One last note about the Zhentarim. Don’t fear using them as a player faction, even if Manshoon is a villain. Although not made clear in the book, the Zhentarim are a split into two groups. The villainous group run by Manshoon and Urstul Floxin are in opposition to the recognized body of the Zhentarim, of which the PCs would belong to. The Zhentarim that the players would side with includes Yagra Stonefist, Davil Starsong and the Doom Raiders; and it is from this group that the players receive their instructions. An interesting complication could arise should the players receive, unbeknownst to them, new instructions from the Manshoon group, which could lead to the players into accidentally betraying the other Zhentarim group.
Sadly, my work setting up all these factions proved to be for naught. It bogged down the story and served as more of a distraction. In Waterdeep Session 7, I tried to incorporate a different faction missions for each player, but when they were played back-to-back, they came off as boring. Even worse, when the cleric and the thief left the campaign (we miss you Jack & Jim), it made their factions basically unusable.
First, I would limit the maximum number of factions to three, and make all of your players members of those same factions, so that if you lose a player you don’t lose a whole faction. Then pick and choose a few good missions to send your players on them when there is a lull in the action or use it to lead them into the next part of the story. If there is a cool mission that is written for a faction that the players don’t belong to. It can probably still be applied to a different faction. Check out the PDF below for more details.
If you are really willing to put in extra work, you can have one player, one who can handle an extra role-playing challenge, be an unknown member of a different faction. This can present a unique roleplaying scenario with a little tweaking for a few of the missions. For example, perhaps your Harper group is tasked with recruiting “Bonnie” and her group of doppelgangers, but one PC is also a member of the Emerald Enclave who is tasked with running them out of town. Or you could add a mission for the Lords’ Alliance to capture Skeemo Weirdbottle for questioning, while the secret PC member of the Zhentarim is tasked with killing him.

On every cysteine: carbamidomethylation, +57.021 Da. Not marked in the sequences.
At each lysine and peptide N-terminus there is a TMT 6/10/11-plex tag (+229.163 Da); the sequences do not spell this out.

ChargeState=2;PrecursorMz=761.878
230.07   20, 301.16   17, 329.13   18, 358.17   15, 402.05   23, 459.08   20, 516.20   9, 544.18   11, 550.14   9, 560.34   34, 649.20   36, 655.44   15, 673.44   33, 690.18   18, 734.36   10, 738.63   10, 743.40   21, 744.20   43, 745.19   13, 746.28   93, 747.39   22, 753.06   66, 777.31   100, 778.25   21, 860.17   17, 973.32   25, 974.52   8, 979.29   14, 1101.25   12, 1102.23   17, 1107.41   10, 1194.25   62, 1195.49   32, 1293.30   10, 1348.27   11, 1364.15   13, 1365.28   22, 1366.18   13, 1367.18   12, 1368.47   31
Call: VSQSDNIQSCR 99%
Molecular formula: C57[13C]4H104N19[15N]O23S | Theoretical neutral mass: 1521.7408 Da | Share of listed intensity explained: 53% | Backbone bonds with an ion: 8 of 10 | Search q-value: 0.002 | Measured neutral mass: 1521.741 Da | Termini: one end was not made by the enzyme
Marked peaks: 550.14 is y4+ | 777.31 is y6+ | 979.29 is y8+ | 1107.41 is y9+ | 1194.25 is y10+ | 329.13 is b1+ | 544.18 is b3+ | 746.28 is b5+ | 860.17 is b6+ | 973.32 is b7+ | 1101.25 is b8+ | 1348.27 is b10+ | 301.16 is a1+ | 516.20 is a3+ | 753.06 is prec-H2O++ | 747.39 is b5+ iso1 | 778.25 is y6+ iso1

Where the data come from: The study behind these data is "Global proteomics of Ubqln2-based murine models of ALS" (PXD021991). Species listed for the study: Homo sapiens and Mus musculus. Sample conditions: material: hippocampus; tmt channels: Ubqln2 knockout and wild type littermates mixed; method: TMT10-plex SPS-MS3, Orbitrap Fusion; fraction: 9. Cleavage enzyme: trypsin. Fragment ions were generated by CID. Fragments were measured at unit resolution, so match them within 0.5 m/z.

Regardless of how many factions you use or whatever complications you want to add to them, you will still need to work out which missions actually best fit your campaign. Most of the mission feel incomplete and need to be fleshed out to feel like a part of the adventure and not just an excuse to have a few extra dice rolls.
And due to all of the other options presented in the campaign, from the time of year to the main villains, you will need to pick which missions best move the story forward. Especially, once the adventure moves into Chapter 4, with all the multiple story branches, it’s easy to forget about the faction missions. But if properly utilized, these faction missions can add some much needed action to a role-play heavy adventure, and they add a lot of depth and detail to a vibrant, living city, and maybe even keep the players from getting too lost in this convoluted adventure.
To help with all these interlocking threads, I made a PDF that lists all of the faction missions on one page. I included alternate faction options who might also give out each mission, and which faction(s) is adversely affected by that mission’s success. Plus, I included the Location where each mission visits, should you need to direct the players to a particular part of town, and alternative Locations in case you need to move a mission. Finally, I added of all the Locations of the different Encounter Chains in Chapter 4, so you can best assign a Faction Mission should the players get completely off track in that chapter. Here is the link to that PDF. Waterdeep Faction Missions. Back to the adventure.
Today, I want to use these missions to bring the focus back onto the Xanathar Guild. Whether or not he is the main villain, many of the faction storylines end with the players infiltrating his hideout. So, it is important to keep the threat of this Guild active in the player’s mind. Captain Hwil needs the players to track down and straight up murder an exiled adventurer, named Harko Swornhold. But it’s okay, he’s evil, up to no good, and he’s a non-essential NPC whose death doesn’t affect any other storylines. The rumor is he’s working with the Xanathar Guild somewhere in the Dock Ward. So, trot along now, go kill.